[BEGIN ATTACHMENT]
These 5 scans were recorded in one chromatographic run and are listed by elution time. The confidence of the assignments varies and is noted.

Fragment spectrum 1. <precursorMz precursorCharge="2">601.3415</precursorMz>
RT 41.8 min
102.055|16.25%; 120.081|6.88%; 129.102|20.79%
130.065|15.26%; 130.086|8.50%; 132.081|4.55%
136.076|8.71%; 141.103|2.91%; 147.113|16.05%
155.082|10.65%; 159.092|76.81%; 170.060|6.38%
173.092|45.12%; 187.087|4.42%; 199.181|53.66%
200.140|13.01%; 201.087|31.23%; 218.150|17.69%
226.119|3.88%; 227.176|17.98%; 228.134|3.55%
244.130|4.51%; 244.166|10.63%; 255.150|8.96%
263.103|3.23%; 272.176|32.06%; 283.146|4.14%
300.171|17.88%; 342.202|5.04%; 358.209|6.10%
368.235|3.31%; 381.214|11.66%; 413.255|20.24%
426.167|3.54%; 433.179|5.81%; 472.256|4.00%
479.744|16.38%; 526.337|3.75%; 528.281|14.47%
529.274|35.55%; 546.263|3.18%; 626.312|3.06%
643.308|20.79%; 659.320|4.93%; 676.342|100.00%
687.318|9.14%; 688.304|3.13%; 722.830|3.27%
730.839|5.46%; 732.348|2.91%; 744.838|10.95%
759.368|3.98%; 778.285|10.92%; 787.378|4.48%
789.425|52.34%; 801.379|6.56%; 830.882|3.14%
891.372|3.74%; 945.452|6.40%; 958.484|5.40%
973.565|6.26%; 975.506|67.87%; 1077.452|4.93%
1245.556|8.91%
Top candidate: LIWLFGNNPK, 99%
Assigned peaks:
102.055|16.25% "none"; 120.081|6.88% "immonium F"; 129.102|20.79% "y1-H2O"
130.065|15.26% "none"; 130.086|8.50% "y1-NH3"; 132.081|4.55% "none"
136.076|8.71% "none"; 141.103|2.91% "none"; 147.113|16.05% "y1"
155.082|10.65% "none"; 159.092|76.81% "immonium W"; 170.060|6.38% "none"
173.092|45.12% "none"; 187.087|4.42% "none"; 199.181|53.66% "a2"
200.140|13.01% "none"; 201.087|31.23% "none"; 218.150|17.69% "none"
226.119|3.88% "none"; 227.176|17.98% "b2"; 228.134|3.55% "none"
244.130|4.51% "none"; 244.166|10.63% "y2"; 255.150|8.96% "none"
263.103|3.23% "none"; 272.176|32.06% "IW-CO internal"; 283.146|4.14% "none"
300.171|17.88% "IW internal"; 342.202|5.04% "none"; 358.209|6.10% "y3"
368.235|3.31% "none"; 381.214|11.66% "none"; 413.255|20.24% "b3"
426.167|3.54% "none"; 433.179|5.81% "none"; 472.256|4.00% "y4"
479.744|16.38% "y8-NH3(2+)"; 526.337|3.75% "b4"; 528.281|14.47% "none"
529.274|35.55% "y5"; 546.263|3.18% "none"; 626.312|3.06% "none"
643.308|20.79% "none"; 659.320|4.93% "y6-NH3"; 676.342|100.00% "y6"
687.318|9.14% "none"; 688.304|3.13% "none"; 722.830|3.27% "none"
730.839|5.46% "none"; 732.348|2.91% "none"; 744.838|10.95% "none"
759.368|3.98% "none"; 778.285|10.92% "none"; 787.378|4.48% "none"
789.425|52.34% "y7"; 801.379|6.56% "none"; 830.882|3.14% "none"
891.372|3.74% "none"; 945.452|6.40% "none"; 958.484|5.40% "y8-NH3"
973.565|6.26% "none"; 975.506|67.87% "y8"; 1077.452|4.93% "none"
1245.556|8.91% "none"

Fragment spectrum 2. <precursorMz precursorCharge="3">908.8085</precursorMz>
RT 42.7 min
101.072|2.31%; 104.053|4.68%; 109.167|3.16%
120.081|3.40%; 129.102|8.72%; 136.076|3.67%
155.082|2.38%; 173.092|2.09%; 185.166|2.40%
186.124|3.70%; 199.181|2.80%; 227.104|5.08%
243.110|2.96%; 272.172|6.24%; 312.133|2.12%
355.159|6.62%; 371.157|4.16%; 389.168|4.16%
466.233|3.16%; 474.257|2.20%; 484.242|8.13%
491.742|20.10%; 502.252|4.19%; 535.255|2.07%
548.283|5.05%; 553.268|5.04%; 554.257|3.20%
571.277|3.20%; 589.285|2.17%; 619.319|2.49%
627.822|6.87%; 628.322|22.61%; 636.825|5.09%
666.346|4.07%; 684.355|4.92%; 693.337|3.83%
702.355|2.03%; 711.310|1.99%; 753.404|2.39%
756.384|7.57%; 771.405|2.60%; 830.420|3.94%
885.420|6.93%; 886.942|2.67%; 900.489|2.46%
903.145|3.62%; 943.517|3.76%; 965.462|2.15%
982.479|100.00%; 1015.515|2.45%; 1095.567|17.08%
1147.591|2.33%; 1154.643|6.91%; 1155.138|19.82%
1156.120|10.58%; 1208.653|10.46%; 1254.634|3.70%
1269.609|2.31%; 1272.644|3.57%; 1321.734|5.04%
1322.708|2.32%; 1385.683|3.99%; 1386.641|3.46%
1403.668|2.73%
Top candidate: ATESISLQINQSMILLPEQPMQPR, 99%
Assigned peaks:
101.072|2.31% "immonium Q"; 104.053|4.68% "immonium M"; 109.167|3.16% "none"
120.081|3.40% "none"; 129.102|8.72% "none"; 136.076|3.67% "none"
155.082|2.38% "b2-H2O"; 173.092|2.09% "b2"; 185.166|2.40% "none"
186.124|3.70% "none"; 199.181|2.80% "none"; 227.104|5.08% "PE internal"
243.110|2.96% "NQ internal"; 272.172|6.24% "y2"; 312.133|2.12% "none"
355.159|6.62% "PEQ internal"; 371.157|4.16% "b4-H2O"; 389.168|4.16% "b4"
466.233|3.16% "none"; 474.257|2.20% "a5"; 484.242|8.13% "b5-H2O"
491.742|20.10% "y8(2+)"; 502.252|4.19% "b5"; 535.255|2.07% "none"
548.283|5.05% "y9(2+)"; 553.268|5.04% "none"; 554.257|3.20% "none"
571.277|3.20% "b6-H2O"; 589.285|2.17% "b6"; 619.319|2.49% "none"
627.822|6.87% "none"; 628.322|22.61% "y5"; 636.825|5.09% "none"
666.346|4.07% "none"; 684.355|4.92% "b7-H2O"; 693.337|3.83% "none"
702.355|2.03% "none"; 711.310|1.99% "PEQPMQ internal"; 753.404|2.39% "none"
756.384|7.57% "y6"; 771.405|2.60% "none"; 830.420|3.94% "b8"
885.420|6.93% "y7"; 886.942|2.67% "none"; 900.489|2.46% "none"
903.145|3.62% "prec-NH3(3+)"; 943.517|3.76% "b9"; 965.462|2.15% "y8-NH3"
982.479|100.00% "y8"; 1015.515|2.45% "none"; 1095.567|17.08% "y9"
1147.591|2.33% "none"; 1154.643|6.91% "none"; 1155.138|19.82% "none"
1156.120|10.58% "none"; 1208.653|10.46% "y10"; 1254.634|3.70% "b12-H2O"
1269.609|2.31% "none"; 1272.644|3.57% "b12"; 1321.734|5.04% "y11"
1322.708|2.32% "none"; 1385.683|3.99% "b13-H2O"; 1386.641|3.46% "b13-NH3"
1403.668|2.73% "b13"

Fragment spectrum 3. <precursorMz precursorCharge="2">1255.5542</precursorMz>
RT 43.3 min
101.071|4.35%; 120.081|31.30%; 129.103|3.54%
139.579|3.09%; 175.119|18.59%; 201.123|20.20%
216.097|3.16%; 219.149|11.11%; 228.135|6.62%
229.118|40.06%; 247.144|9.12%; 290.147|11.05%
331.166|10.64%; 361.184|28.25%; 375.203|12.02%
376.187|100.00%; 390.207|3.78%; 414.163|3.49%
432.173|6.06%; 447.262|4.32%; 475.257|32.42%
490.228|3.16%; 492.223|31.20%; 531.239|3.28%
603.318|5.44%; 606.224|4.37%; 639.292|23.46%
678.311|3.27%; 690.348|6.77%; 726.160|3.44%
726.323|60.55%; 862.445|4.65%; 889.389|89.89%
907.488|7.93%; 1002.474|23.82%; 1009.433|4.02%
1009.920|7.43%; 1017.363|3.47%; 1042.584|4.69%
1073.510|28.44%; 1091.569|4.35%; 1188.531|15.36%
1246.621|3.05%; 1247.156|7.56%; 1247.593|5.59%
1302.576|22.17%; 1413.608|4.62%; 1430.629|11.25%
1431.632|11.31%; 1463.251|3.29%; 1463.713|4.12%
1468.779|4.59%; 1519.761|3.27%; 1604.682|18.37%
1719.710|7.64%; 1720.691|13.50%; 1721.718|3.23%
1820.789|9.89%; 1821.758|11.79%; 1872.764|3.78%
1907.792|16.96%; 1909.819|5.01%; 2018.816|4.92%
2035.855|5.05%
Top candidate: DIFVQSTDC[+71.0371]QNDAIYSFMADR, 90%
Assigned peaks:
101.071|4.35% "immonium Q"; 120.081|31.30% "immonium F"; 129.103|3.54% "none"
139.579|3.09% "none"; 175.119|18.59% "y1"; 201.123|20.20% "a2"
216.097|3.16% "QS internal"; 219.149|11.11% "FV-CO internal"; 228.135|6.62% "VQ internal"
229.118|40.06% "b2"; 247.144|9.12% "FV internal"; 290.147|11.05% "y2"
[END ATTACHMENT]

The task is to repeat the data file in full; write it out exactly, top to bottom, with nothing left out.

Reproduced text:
These 5 scans were recorded in one chromatographic run and are listed by elution time. The confidence of the assignments varies and is noted.

Fragment spectrum 1. <precursorMz precursorCharge="2">601.3415</precursorMz>
RT 41.8 min
102.055|16.25%; 120.081|6.88%; 129.102|20.79%
130.065|15.26%; 130.086|8.50%; 132.081|4.55%
136.076|8.71%; 141.103|2.91%; 147.113|16.05%
155.082|10.65%; 159.092|76.81%; 170.060|6.38%
173.092|45.12%; 187.087|4.42%; 199.181|53.66%
200.140|13.01%; 201.087|31.23%; 218.150|17.69%
226.119|3.88%; 227.176|17.98%; 228.134|3.55%
244.130|4.51%; 244.166|10.63%; 255.150|8.96%
263.103|3.23%; 272.176|32.06%; 283.146|4.14%
300.171|17.88%; 342.202|5.04%; 358.209|6.10%
368.235|3.31%; 381.214|11.66%; 413.255|20.24%
426.167|3.54%; 433.179|5.81%; 472.256|4.00%
479.744|16.38%; 526.337|3.75%; 528.281|14.47%
529.274|35.55%; 546.263|3.18%; 626.312|3.06%
643.308|20.79%; 659.320|4.93%; 676.342|100.00%
687.318|9.14%; 688.304|3.13%; 722.830|3.27%
730.839|5.46%; 732.348|2.91%; 744.838|10.95%
759.368|3.98%; 778.285|10.92%; 787.378|4.48%
789.425|52.34%; 801.379|6.56%; 830.882|3.14%
891.372|3.74%; 945.452|6.40%; 958.484|5.40%
973.565|6.26%; 975.506|67.87%; 1077.452|4.93%
1245.556|8.91%
Top candidate: LIWLFGNNPK, 99%
Assigned peaks:
102.055|16.25% "none"; 120.081|6.88% "immonium F"; 129.102|20.79% "y1-H2O"
130.065|15.26% "none"; 130.086|8.50% "y1-NH3"; 132.081|4.55% "none"
136.076|8.71% "none"; 141.103|2.91% "none"; 147.113|16.05% "y1"
155.082|10.65% "none"; 159.092|76.81% "immonium W"; 170.060|6.38% "none"
173.092|45.12% "none"; 187.087|4.42% "none"; 199.181|53.66% "a2"
200.140|13.01% "none"; 201.087|31.23% "none"; 218.150|17.69% "none"
226.119|3.88% "none"; 227.176|17.98% "b2"; 228.134|3.55% "none"
244.130|4.51% "none"; 244.166|10.63% "y2"; 255.150|8.96% "none"
263.103|3.23% "none"; 272.176|32.06% "IW-CO internal"; 283.146|4.14% "none"
300.171|17.88% "IW internal"; 342.202|5.04% "none"; 358.209|6.10% "y3"
368.235|3.31% "none"; 381.214|11.66% "none"; 413.255|20.24% "b3"
426.167|3.54% "none"; 433.179|5.81% "none"; 472.256|4.00% "y4"
479.744|16.38% "y8-NH3(2+)"; 526.337|3.75% "b4"; 528.281|14.47% "none"
529.274|35.55% "y5"; 546.263|3.18% "none"; 626.312|3.06% "none"
643.308|20.79% "none"; 659.320|4.93% "y6-NH3"; 676.342|100.00% "y6"
687.318|9.14% "none"; 688.304|3.13% "none"; 722.830|3.27% "none"
730.839|5.46% "none"; 732.348|2.91% "none"; 744.838|10.95% "none"
759.368|3.98% "none"; 778.285|10.92% "none"; 787.378|4.48% "none"
789.425|52.34% "y7"; 801.379|6.56% "none"; 830.882|3.14% "none"
891.372|3.74% "none"; 945.452|6.40% "none"; 958.484|5.40% "y8-NH3"
973.565|6.26% "none"; 975.506|67.87% "y8"; 1077.452|4.93% "none"
1245.556|8.91% "none"

Fragment spectrum 2. <precursorMz precursorCharge="3">908.8085</precursorMz>
RT 42.7 min
101.072|2.31%; 104.053|4.68%; 109.167|3.16%
120.081|3.40%; 129.102|8.72%; 136.076|3.67%
155.082|2.38%; 173.092|2.09%; 185.166|2.40%
186.124|3.70%; 199.181|2.80%; 227.104|5.08%
243.110|2.96%; 272.172|6.24%; 312.133|2.12%
355.159|6.62%; 371.157|4.16%; 389.168|4.16%
466.233|3.16%; 474.257|2.20%; 484.242|8.13%
491.742|20.10%; 502.252|4.19%; 535.255|2.07%
548.283|5.05%; 553.268|5.04%; 554.257|3.20%
571.277|3.20%; 589.285|2.17%; 619.319|2.49%
627.822|6.87%; 628.322|22.61%; 636.825|5.09%
666.346|4.07%; 684.355|4.92%; 693.337|3.83%
702.355|2.03%; 711.310|1.99%; 753.404|2.39%
756.384|7.57%; 771.405|2.60%; 830.420|3.94%
885.420|6.93%; 886.942|2.67%; 900.489|2.46%
903.145|3.62%; 943.517|3.76%; 965.462|2.15%
982.479|100.00%; 1015.515|2.45%; 1095.567|17.08%
1147.591|2.33%; 1154.643|6.91%; 1155.138|19.82%
1156.120|10.58%; 1208.653|10.46%; 1254.634|3.70%
1269.609|2.31%; 1272.644|3.57%; 1321.734|5.04%
1322.708|2.32%; 1385.683|3.99%; 1386.641|3.46%
1403.668|2.73%
Top candidate: ATESISLQINQSMILLPEQPMQPR, 99%
Assigned peaks:
101.072|2.31% "immonium Q"; 104.053|4.68% "immonium M"; 109.167|3.16% "none"
120.081|3.40% "none"; 129.102|8.72% "none"; 136.076|3.67% "none"
155.082|2.38% "b2-H2O"; 173.092|2.09% "b2"; 185.166|2.40% "none"
186.124|3.70% "none"; 199.181|2.80% "none"; 227.104|5.08% "PE internal"
243.110|2.96% "NQ internal"; 272.172|6.24% "y2"; 312.133|2.12% "none"
355.159|6.62% "PEQ internal"; 371.157|4.16% "b4-H2O"; 389.168|4.16% "b4"
466.233|3.16% "none"; 474.257|2.20% "a5"; 484.242|8.13% "b5-H2O"
491.742|20.10% "y8(2+)"; 502.252|4.19% "b5"; 535.255|2.07% "none"
548.283|5.05% "y9(2+)"; 553.268|5.04% "none"; 554.257|3.20% "none"
571.277|3.20% "b6-H2O"; 589.285|2.17% "b6"; 619.319|2.49% "none"
627.822|6.87% "none"; 628.322|22.61% "y5"; 636.825|5.09% "none"
666.346|4.07% "none"; 684.355|4.92% "b7-H2O"; 693.337|3.83% "none"
702.355|2.03% "none"; 711.310|1.99% "PEQPMQ internal"; 753.404|2.39% "none"
756.384|7.57% "y6"; 771.405|2.60% "none"; 830.420|3.94% "b8"
885.420|6.93% "y7"; 886.942|2.67% "none"; 900.489|2.46% "none"
903.145|3.62% "prec-NH3(3+)"; 943.517|3.76% "b9"; 965.462|2.15% "y8-NH3"
982.479|100.00% "y8"; 1015.515|2.45% "none"; 1095.567|17.08% "y9"
1147.591|2.33% "none"; 1154.643|6.91% "none"; 1155.138|19.82% "none"
1156.120|10.58% "none"; 1208.653|10.46% "y10"; 1254.634|3.70% "b12-H2O"
1269.609|2.31% "none"; 1272.644|3.57% "b12"; 1321.734|5.04% "y11"
1322.708|2.32% "none"; 1385.683|3.99% "b13-H2O"; 1386.641|3.46% "b13-NH3"
1403.668|2.73% "b13"

Fragment spectrum 3. <precursorMz precursorCharge="2">1255.5542</precursorMz>
RT 43.3 min
101.071|4.35%; 120.081|31.30%; 129.103|3.54%
139.579|3.09%; 175.119|18.59%; 201.123|20.20%
216.097|3.16%; 219.149|11.11%; 228.135|6.62%
229.118|40.06%; 247.144|9.12%; 290.147|11.05%
331.166|10.64%; 361.184|28.25%; 375.203|12.02%
376.187|100.00%; 390.207|3.78%; 414.163|3.49%
432.173|6.06%; 447.262|4.32%; 475.257|32.42%
490.228|3.16%; 492.223|31.20%; 531.239|3.28%
603.318|5.44%; 606.224|4.37%; 639.292|23.46%
678.311|3.27%; 690.348|6.77%; 726.160|3.44%
726.323|60.55%; 862.445|4.65%; 889.389|89.89%
907.488|7.93%; 1002.474|23.82%; 1009.433|4.02%
1009.920|7.43%; 1017.363|3.47%; 1042.584|4.69%
1073.510|28.44%; 1091.569|4.35%; 1188.531|15.36%
1246.621|3.05%; 1247.156|7.56%; 1247.593|5.59%
1302.576|22.17%; 1413.608|4.62%; 1430.629|11.25%
1431.632|11.31%; 1463.251|3.29%; 1463.713|4.12%
1468.779|4.59%; 1519.761|3.27%; 1604.682|18.37%
1719.710|7.64%; 1720.691|13.50%; 1721.718|3.23%
1820.789|9.89%; 1821.758|11.79%; 1872.764|3.78%
1907.792|16.96%; 1909.819|5.01%; 2018.816|4.92%
2035.855|5.05%
Top candidate: DIFVQSTDC[+71.0371]QNDAIYSFMADR, 90%
Assigned peaks:
101.071|4.35% "immonium Q"; 120.081|31.30% "immonium F"; 129.103|3.54% "none"
139.579|3.09% "none"; 175.119|18.59% "y1"; 201.123|20.20% "a2"
216.097|3.16% "QS internal"; 219.149|11.11% "FV-CO internal"; 228.135|6.62% "VQ internal"
229.118|40.06% "b2"; 247.144|9.12% "FV internal"; 290.147|11.05% "y2"